If someone would ask me for the way from the main intersection in Shaykh Maskin’s to the north eastern hill where the Brigade 82 headquarters are based, I could probably give him directions without ever having been in the city or even the country. Moreover, I would be able to tell him, until what point he would be moving in rebel territory and at which street, he would have to choose whether to take cover or run over to the Assad regime side… No one will ever ask me and I won’t give directions.
The point I want to make is that by reviewing multiple video angles of the town from recent rebel footage and comparing these with google maps and bing maps satellite images, I got able to tell, who is watching from which point into which direction and what this means for the viewer and the sighted objects.
When it comes to reporting on war, this analytical process, called geolocating, can turn out to be extraordinarily important as it allows to determine fighting action on the meter exactly, without relying on reports of either side of the conflict, whitewashing their “facts” in their particular favor in 99% of all cases (no offense as perfectly understandable). Moreover, it allows to follow conflicts closely and report on their progression, without risking one’s life. This becomes particularly interesting, talking about conflict zones, far too dangerous to send in neutral journalists.
Coming back to the Battle of Shaykh Maskin, this fight serves as a perfect example for tracking frontline developments in an urban warfare situation from social media footage. I will describe how the battle proceeded, solely using my analyzed and geolocated rebel videos over the last 7 weeks. Altogether, I included some 200 videos from 15 rebel factions, ranging from Free Syrian Army brigades over moderate islamists from the Islamic Front to islamist fighters from Jabhat al Nusra, often described as a local branch of al-Qaeda.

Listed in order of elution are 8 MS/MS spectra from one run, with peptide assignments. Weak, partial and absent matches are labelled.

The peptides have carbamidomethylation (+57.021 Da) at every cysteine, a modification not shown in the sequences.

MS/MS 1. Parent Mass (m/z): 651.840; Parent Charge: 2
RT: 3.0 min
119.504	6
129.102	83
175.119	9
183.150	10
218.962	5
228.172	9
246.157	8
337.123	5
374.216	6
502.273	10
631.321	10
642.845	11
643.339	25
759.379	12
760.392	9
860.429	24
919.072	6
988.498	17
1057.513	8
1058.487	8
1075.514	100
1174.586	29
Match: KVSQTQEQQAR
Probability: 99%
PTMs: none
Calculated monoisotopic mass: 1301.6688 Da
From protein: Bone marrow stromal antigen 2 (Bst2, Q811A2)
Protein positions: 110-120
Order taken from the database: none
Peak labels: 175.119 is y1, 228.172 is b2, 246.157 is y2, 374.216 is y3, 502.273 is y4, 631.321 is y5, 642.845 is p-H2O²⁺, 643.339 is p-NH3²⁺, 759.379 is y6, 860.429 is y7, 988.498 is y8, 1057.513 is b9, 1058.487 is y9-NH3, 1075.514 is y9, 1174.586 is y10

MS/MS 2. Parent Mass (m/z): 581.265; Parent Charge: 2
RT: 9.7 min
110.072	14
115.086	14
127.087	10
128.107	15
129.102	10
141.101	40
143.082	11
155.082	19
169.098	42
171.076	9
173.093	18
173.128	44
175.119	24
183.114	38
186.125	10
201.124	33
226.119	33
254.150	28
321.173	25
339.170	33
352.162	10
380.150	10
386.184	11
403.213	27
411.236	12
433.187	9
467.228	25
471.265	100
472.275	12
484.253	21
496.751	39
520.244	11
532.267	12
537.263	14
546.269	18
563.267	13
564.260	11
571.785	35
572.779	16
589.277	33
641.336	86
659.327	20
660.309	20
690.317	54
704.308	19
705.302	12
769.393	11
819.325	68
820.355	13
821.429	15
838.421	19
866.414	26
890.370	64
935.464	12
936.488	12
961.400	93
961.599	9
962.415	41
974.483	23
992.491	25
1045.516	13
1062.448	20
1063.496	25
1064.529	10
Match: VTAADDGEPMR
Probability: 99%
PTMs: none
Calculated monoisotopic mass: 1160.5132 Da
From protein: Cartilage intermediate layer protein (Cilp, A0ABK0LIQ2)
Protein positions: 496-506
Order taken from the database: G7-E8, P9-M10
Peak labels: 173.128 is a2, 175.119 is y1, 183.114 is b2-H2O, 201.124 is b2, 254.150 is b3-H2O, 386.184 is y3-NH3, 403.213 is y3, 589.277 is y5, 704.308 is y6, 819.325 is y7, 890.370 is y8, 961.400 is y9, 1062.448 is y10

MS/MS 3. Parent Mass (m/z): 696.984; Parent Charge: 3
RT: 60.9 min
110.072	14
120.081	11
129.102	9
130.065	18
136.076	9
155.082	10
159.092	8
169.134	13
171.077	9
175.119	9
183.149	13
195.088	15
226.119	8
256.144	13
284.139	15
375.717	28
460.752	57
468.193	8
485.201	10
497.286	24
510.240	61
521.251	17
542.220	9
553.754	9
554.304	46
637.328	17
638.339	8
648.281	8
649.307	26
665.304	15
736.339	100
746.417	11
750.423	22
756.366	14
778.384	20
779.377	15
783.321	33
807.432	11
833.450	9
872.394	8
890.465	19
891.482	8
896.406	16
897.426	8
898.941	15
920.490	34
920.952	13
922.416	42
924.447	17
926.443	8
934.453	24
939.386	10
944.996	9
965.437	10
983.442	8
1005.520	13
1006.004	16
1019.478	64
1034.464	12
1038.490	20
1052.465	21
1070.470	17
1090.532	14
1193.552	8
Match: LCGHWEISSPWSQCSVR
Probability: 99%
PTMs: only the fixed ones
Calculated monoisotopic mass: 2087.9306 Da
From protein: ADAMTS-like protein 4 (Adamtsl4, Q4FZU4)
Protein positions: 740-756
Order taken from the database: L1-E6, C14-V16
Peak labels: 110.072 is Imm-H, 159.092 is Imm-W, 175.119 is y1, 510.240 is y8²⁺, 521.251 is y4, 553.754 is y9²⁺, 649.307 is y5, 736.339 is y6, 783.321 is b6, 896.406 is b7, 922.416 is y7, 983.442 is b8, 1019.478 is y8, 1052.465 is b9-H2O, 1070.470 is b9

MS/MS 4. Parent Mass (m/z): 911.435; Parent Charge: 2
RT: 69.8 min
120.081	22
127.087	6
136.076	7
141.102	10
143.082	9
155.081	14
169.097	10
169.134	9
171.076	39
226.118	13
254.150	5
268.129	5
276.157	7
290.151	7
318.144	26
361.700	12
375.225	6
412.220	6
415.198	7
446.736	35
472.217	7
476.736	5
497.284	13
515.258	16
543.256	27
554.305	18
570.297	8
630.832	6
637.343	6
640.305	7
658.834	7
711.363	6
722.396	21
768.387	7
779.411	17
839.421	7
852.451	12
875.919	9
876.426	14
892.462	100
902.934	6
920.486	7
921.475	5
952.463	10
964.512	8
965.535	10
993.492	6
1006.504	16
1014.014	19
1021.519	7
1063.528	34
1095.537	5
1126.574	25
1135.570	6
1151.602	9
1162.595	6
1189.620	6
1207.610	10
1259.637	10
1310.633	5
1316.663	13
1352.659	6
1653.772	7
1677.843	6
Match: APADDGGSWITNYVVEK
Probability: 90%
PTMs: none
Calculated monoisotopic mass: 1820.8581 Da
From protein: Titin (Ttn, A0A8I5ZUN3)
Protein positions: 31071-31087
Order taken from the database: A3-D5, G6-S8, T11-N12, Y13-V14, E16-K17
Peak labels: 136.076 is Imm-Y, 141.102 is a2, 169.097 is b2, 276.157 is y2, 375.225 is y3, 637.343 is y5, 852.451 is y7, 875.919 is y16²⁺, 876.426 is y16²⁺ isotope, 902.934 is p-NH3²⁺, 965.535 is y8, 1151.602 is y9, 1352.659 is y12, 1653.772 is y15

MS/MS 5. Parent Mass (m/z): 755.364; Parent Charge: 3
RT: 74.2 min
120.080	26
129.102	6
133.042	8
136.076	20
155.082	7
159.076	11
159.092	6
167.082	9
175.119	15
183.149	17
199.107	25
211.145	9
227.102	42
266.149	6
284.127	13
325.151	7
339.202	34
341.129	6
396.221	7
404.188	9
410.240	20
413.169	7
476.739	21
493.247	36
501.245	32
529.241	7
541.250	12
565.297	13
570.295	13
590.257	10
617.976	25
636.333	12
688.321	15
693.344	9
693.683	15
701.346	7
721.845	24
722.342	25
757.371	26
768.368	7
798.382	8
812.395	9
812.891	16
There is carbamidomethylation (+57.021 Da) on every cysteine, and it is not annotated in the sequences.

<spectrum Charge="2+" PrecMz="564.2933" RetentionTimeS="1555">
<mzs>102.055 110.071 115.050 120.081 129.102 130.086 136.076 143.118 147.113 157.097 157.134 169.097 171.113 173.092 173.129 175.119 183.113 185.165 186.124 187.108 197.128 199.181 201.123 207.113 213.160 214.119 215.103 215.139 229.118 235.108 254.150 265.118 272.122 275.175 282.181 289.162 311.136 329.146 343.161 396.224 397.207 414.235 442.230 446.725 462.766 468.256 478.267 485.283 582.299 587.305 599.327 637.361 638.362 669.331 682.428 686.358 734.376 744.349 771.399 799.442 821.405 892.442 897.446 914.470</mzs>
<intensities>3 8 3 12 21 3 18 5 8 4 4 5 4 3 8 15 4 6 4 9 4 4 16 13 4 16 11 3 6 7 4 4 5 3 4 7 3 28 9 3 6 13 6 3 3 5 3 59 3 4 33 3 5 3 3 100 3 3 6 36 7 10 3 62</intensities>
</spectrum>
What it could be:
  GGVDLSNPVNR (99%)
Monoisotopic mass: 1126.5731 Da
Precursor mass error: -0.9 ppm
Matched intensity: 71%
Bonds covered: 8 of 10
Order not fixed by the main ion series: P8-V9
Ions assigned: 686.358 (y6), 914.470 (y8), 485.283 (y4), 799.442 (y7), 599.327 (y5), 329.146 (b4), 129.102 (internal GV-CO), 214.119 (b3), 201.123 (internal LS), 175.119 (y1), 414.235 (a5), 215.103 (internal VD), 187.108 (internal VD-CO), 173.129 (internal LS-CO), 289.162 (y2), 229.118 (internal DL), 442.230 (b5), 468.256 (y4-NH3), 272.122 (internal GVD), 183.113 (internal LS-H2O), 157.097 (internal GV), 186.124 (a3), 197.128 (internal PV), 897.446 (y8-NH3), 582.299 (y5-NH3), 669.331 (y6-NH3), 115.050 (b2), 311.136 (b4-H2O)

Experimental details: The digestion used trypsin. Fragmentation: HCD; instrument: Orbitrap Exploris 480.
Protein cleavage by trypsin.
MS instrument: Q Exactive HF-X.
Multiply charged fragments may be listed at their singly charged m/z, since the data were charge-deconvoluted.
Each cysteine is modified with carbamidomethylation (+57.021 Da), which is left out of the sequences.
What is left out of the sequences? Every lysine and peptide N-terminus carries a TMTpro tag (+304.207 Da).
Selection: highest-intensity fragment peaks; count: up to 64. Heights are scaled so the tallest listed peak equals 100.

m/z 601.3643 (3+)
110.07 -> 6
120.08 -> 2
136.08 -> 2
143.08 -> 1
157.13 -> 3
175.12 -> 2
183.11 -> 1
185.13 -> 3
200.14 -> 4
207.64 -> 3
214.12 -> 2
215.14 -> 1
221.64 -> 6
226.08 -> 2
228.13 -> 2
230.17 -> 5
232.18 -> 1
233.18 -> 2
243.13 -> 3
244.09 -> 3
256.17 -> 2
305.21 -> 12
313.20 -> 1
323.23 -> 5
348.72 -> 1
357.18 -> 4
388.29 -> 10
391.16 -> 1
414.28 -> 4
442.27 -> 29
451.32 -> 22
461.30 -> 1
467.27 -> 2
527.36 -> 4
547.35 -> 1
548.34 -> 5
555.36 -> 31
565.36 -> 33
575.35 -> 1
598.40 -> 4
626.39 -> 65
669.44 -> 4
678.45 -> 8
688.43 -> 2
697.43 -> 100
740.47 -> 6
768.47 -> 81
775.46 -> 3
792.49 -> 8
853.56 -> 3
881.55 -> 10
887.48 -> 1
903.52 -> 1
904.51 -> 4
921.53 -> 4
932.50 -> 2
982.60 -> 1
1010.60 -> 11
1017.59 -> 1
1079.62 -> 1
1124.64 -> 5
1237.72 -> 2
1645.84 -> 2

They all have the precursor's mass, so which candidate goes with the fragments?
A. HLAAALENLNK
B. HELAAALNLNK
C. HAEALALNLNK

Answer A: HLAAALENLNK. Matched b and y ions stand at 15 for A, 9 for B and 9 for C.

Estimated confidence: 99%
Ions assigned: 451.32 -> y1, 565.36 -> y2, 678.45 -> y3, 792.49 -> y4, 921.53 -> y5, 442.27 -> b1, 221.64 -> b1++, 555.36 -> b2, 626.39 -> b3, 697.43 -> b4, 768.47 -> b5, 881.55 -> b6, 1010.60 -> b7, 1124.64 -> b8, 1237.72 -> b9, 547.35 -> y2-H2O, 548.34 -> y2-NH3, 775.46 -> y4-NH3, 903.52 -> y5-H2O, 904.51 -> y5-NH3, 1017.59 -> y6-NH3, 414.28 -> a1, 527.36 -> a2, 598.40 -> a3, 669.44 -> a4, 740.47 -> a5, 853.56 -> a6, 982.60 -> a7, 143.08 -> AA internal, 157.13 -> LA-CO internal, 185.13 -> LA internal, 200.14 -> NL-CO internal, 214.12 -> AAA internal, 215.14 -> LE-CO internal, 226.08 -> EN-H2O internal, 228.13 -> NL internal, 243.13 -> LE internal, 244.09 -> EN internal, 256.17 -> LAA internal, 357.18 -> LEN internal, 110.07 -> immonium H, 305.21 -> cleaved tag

In late October, Syrian rebels started their offensive on the Assad regime-held bases east of Nawa, resulting in the capture of at least 9 military installation between Nawa and Shaykh Maskin.
These victories paved the way for the start of the offensive on the regime stronghold of Shaykh Maskin itself. While Nawa is the second biggest town in Daraa province, however not extremely strategically important beside that fact, Shaykh Maskin is the last regime-held city before the highway M5, which connects regime-held Daraa city with the greater Damascus area. If it falls, Daraa city would be under threat of becoming besieged by rebels, which would result in the toal collapse of the Assad regime rule over its southern region.